As managed care organizations worked on how they could prioritize pricing over medical decisions they came up with various plans to “manage” how physicians prescribed medications. I was a member of two Pharmacy and Therapeutics Committees (P & T) that both had this as a goal. One of those committees had a much stricter mandate in terms of saving money. The basic strategy used by that committee was to place a drug “on formulary” or “off formulary”. If it was “off formulary” it was not available to any doctors within the HMO to prescribe.
The idea that all drugs within a class that had the same purported mechanism of action ruled the day. As an example, all of the selective serotonin reuptake inhibitors (fluoxetine, paroxetine, sertraline, citalopram, escitalopram, fluvoxamine) would be considered equivalent medications and the committee would decide to place the least expensive ones on the formulary. At the time, the major controversy was fluoxetine because there was no generic brand available and the company that produced it was notorious for not negotiating prices with hospitals and health care systems. There was an eventual appeal by psychiatrists who presented to the committee on the unique qualities of fluoxetine. At the time it was the only medication studied in adolescent depression for example. Eventually a rule was passed that it was nonformulary for any physician who was not a psychiatrist.
The total cost of the drug was more of a consideration than the absolute price. Very expensive drugs were approved that had questionable endpoints based on the fact that utilization would be low and that advocates for a particular untreatable illness would want it. So the decision of the committee and their mandate was to reduce the use of relatively more expensive drugs that would be used fairly frequently. In some cases, the off formulary drugs were available by “prior authorization” meaning that the prescribing physician needed to usually write up an appeal and fax it to the pharmacy or health plan and in some cases make additional calls.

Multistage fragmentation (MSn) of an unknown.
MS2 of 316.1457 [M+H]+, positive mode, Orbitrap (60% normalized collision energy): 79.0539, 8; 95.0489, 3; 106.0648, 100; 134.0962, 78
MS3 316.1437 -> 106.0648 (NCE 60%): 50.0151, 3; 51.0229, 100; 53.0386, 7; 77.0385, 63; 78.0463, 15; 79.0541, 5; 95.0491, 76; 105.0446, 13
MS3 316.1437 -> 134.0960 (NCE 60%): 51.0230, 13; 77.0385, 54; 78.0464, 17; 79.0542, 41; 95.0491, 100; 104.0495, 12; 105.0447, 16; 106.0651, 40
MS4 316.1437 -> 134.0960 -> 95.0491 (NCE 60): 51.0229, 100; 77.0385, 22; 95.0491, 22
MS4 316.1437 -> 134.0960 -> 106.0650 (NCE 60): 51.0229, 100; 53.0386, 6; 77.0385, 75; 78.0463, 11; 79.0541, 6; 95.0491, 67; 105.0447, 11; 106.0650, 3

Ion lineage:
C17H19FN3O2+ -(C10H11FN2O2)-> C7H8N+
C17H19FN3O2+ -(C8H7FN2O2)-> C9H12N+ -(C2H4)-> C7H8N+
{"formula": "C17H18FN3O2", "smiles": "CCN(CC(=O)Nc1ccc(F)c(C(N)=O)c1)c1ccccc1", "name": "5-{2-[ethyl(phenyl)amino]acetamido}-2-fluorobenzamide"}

The health care business has a long history of introducing layers and layers of management driven largely by the amount of money involved. If you can successfully insert more management for even a small percentage of the available health care dollars you will potentially have a multi billion dollar business. The management of pharmaceuticals is no exception and the Pharmacy Benefit Manager or PBM was born. The task of the PBM like the task of a P & T Committee is to control the prescribing physician and force them to choose a medication based on the lowest cost. Individual variation between patients and all of the other variables that physicians have to take into account do not matter. If the physician or the patient thinks that they do – it will take a prior authorization for the alternate medication.
The PBM model was designed from the outset to take a central role in the management of prescription drugs by replacing the relationship that the patient has with their health plan, their pharmacist, and even their physician. How do I know this? Take a look at their game plan from an internal memo in the diagram below. This diagram was taken from an internal memo from over 15 years ago. The structure depicted in the diagram is the system of care that exists today and the one that 95% of patient have their benefits managed through
The prior authorization fallacy is essentially the same as the utilization review fallacy. The most charitable interpretation is that it assumes that a person who is not necessarily a physician and who has no personal responsibility for your care can substitute their judgment based on a cost consideration.
The diagram is also instructive in the way that the prescribing decision (and the dispensing decision) is trivialized as a "habit" rather than a decision that takes into account the evaluation and personal knowledge of the individual patient.
Today all physicians are routinely subjected to prior authorization procedures that waste significant amounts of their time and the time of their staff in order to make seem like the PBM decision has some degree of medical legitimacy. The cost to medical practices is huge and completely unnecessary. If PBMs are really businesses there is really no legitimate reason that they need to include physicians in their decisions of what medication should be covered. They just need to plainly state that to their patients and deal with the public relations problems instead of wasting about one million hours of physician time per week. In the weeks that follow I will demonstrate just how far this business plan has infiltrated medicine and psychiatry and what the response has been to date.
George Dawson, MD